Archive for the Category: English

Language, accents and tourism

I came across an interesting article today about ways to attract tourists with regional accents and languages. It discuses moves to encourage the use of French in parts of Canada and Louisiana, and Irish in Ireland, as well as regional accents in Newfoundland and in Skane in southern Sweden. People from the regions are promoting […]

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Nebuď směšný!

I came across a lovely Czech word today – směšný [‘smɲeʃni:] – which means funny or ridiculous, and sounds quite funny to me. I think it comes from smích (laughter), from the Proto-Slavic *směxъ [source] Related words include: – směšnost = ridiculousness; absurdity – směšně = ridiculously – smich = laughter – smát = to […]

Also posted in Czech, Language, Words and phrases 5 Comments

Sun dribbles

While walking along by estuary of the River Dwyryd at Portmeirion yesterday, the Czech friend I was with asked me the name of the patterns in the sand and mud made by water. I wasn’t sure and suggested ripples or sand ripples. She misheard the latter and thought I said sun dribbles, which I really […]

Also posted in Language, Welsh, Words and phrases 3 Comments

Compulsory languages

In an article I came across today in the Irish Times the writer, an Irish speaker, wonders whether the compulsory teaching of Irish language in schools in Ireland is the best way to keep the language alive. He argues that those who are interested in the language will continue to learn it and speak it […]

Also posted in Education, Irish, Language, Language learning 13 Comments

Nemocnice

One of the Czech lessons I studied yesterday included the word nemocnice (hospital), and though I hadn’t seen or heard it before, I was familiar with the word nemocný (ill; sick) and guessed from the context that nemocnice was a hospital. It feels good to be able to work out the meanings of words from […]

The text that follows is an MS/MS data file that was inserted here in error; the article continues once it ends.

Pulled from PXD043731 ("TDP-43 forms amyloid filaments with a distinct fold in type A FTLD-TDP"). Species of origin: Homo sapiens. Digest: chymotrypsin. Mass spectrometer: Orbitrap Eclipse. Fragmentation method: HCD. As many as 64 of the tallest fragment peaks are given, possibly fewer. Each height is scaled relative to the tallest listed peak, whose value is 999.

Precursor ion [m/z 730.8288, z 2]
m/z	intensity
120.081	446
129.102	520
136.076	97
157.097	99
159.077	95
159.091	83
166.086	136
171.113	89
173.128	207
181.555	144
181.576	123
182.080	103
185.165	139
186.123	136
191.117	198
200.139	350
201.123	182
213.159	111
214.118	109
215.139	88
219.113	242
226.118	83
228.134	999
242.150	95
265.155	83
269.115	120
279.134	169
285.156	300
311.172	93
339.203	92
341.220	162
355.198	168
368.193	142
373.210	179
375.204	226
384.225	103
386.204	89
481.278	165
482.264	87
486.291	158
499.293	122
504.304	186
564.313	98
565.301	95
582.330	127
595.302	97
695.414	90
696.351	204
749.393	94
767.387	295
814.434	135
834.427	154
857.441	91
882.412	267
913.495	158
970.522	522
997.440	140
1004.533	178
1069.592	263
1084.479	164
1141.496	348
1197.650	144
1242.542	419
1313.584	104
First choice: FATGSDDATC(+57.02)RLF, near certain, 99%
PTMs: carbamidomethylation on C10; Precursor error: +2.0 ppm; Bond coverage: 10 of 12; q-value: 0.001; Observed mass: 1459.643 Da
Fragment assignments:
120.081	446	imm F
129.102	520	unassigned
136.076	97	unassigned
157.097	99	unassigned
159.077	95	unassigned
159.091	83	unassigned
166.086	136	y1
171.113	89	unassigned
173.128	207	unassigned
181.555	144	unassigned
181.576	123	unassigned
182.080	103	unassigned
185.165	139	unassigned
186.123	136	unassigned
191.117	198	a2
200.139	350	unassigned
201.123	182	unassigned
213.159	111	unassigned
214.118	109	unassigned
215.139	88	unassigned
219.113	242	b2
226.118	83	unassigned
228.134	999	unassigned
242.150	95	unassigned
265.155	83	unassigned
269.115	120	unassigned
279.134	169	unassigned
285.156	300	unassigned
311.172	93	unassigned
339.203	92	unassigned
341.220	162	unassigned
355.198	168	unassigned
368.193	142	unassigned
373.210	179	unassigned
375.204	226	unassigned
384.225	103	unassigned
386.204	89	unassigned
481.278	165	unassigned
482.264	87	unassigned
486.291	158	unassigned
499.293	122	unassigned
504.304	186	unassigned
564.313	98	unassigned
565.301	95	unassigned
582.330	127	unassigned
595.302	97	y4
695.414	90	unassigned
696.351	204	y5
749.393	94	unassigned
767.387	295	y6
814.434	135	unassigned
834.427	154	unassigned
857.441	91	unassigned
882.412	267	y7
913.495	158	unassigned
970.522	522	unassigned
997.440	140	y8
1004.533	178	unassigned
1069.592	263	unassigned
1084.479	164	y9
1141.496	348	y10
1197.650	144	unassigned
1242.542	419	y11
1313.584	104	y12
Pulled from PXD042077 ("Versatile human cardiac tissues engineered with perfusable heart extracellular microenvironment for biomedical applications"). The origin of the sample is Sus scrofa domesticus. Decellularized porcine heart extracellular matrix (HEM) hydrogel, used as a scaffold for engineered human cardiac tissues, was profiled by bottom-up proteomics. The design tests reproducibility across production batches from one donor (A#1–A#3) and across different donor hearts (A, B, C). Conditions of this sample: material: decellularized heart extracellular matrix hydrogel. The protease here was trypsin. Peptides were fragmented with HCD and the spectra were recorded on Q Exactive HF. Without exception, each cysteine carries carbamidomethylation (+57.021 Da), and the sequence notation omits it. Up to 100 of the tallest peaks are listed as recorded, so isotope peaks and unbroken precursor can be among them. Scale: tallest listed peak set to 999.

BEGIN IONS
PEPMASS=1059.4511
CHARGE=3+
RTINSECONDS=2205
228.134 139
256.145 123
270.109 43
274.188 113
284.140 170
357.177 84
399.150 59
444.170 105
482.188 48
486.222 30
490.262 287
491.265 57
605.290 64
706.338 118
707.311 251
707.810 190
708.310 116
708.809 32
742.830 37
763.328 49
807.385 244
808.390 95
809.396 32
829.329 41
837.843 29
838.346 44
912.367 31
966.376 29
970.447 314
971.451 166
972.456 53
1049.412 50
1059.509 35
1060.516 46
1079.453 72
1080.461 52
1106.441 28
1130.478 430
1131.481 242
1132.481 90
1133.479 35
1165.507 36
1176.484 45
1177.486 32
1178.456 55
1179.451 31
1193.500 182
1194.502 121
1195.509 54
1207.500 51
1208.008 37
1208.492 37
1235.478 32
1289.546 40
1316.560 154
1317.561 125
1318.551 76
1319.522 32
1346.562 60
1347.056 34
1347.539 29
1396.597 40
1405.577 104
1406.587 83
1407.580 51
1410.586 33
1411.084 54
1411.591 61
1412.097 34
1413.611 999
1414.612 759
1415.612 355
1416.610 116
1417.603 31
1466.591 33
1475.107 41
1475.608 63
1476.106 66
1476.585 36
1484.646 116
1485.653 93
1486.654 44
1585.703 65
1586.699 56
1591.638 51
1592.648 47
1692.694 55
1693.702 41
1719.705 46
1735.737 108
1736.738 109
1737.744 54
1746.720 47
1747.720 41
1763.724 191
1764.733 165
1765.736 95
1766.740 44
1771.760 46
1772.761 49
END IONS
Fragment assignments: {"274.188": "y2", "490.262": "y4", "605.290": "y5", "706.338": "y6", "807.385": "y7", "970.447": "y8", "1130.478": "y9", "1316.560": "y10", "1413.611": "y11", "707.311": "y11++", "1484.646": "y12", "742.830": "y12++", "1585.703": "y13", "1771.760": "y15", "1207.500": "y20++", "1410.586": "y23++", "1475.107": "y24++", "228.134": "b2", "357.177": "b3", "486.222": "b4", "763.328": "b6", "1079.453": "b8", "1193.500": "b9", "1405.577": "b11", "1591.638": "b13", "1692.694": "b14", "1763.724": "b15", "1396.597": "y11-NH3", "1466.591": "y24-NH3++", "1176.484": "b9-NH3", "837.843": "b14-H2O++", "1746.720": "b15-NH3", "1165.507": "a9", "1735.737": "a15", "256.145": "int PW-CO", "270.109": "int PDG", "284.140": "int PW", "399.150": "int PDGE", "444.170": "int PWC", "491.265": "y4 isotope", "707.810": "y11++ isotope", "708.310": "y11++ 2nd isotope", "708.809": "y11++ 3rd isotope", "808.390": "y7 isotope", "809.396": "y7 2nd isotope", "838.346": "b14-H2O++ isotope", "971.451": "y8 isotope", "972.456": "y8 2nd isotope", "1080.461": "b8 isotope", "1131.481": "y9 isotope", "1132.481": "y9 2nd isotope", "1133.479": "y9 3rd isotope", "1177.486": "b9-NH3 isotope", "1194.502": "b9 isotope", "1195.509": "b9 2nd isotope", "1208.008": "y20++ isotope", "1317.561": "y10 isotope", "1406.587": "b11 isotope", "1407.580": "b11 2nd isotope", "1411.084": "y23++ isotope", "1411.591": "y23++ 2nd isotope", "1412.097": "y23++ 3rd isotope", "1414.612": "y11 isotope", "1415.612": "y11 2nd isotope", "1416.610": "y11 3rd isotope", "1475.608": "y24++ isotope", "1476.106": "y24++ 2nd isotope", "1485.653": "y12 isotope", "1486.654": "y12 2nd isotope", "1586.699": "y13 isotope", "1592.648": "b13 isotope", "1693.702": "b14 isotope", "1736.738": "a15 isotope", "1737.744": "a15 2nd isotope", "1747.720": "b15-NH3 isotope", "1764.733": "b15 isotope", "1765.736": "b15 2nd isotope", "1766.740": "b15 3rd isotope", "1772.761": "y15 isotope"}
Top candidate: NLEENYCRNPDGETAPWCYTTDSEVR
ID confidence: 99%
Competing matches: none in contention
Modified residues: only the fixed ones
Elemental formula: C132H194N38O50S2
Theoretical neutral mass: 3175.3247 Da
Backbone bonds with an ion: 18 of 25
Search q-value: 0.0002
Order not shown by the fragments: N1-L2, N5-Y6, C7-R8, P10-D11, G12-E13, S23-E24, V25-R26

Also posted in Czech, Language, Words and phrases 6 Comments

The historical present

The year is 1066 and William, Duke of Normandy, invades England to claim the throne he believes to be rightly his. Meanwhile King Harold Godwinson rushes to Hastings to do battle with William after defeating the Norwegian army of Harald Hardrada at Stamford Bridge. This is an example of the historical or historic present, which […]

Also posted in Language 11 Comments

Vellichor

I came across a number of interesting words today on BuzzFeed, including vellichor, the strange wistfulness of used bookshops, and limerence, the state of being infatuated with another person. The Dictionary of Obscure Sorrows defines vellichor as: n. the strange wistfulness of used bookstores, which are somehow infused with the passage of time—filled with thousands […]

Also posted in Language, Words and phrases 3 Comments

Online language communities

On an episode of the BBC Radio 4 programme, Word of Mouth, that I listened to recently, they talk about how English might change in the future. One interesting thing that came up was that new linguistics communities are emerging online on forums and other places where people spend a lot of time chatting to […]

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Building up gradually

I often see that when starting a new project, such as learning a language, we often commit ourselves to studying of a certain amount of time every day or every week – it might be an hour a day or at least 10 hours a week, for example. There’s nothing wrong with this, and if […]

Also posted in Language, Language learning 1 Comment

Beech Tree Lane

This morning in Abergele I saw a road called Lôn Ffawydd. I know that lôn is the Welsh for lane, but wondered what ffawydd might mean as I hadn’t seen it before. Ffawydd can mean beech tree, fir tree, chestnut tree, pine tree or fir tree. It appears in such expressions as: – ffawydd Albanaidd […]

Also posted in Language, Welsh, Words and phrases 5 Comments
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